Summary: Sunday, October 9-Friday, October 14, 2016
“Before you speak of peace, you must first have it in your heart.” —St. Francis of Assisi (Sunday)
We each carry a certain amount of pain from our very birth. If that pain is not healed and transformed, it actually increases as we grow older, and we transmit it to people around us. (Monday)
Jesus’ teachings seem to have been understood rather clearly during the first few hundred years after his death and resurrection. Values like nonparticipation in war, simple living, and love of enemies were common among his followers. (Tuesday)
Jesus was not changing the Father’s mind about us; he was changing our mind about God—and thus about one another. If God and Jesus are not hateful, violent, punishing, torturing, or vindictive, then our excuse for the same is forever taken away from us. (Wednesday)
Jesus became the sinned-against one to reveal the hidden nature of scapegoating. Jesus says from the cross: “Father, forgive them, for they don’t know what they’re doing.” (Thursday)
Picture yourself before the crucified Jesus; recognize that he became what you fear: nakedness, exposure, vulnerability, and failure. . . . He became the crucified so we would stop crucifying. (Friday)
Practice: Boats on a River
Most people have never actually met themselves. At every moment, all our lives long, we identify with our thoughts, our self-image, or our feelings. We have to find a way to get behind this view of ourselves to discover the face we had before we were born. We must discover who we are in God, who we’ve always been—long before we did anything right or anything wrong. This is the first goal of contemplation.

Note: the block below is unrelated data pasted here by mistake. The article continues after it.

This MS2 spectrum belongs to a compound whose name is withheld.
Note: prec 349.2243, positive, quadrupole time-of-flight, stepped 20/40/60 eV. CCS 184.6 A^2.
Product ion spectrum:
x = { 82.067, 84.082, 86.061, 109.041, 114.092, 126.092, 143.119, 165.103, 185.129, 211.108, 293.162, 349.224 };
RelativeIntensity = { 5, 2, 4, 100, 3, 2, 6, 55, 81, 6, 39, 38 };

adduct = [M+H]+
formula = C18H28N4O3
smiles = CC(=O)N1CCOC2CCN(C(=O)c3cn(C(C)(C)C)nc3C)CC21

Imagine you are sitting on the bank of a river. Boats and ships—thoughts, feelings, and sensations—are sailing past. While the stream flows by your inner eye, name each of these vessels. For example, one of the boats could be called “my anxiety about tomorrow.” Or along comes the ship “objections to my husband” or the boat “I don’t do that well.” Every judgment that you pass is one of those boats. Take the time to give each one of them a name, and then let them move on down the river.
This can be a difficult exercise because you’re used to jumping aboard the boats—your thoughts—immediately. As soon as you own a boat and identify with it, it picks up energy. This is a practice in un-possessing, detaching, letting go. With every idea, with every image that comes into your head, say, “No, I’m not that; I don’t need that; that’s not me.”
Sometimes, a boat turns around and heads back upstream to demand your attention again. Habitual thoughts are hard to not be hooked by. Sometimes you feel the need to torpedo your boats. But don’t attack them. Don’t hate them or condemn them. This is also an exercise in nonviolence. The point is to recognize your thoughts, which are not you, and to say, “That’s not necessary; I don’t need that.” But do it very amiably. If you learn to handle your own soul tenderly and lovingly, you’ll be able to carry this same loving wisdom out into the world.
Gateway to Silence:
Adapted from Richard Rohr, Simplicity: The Freedom of Letting Go (The Crossroad Publishing Company: 2004), 94-95.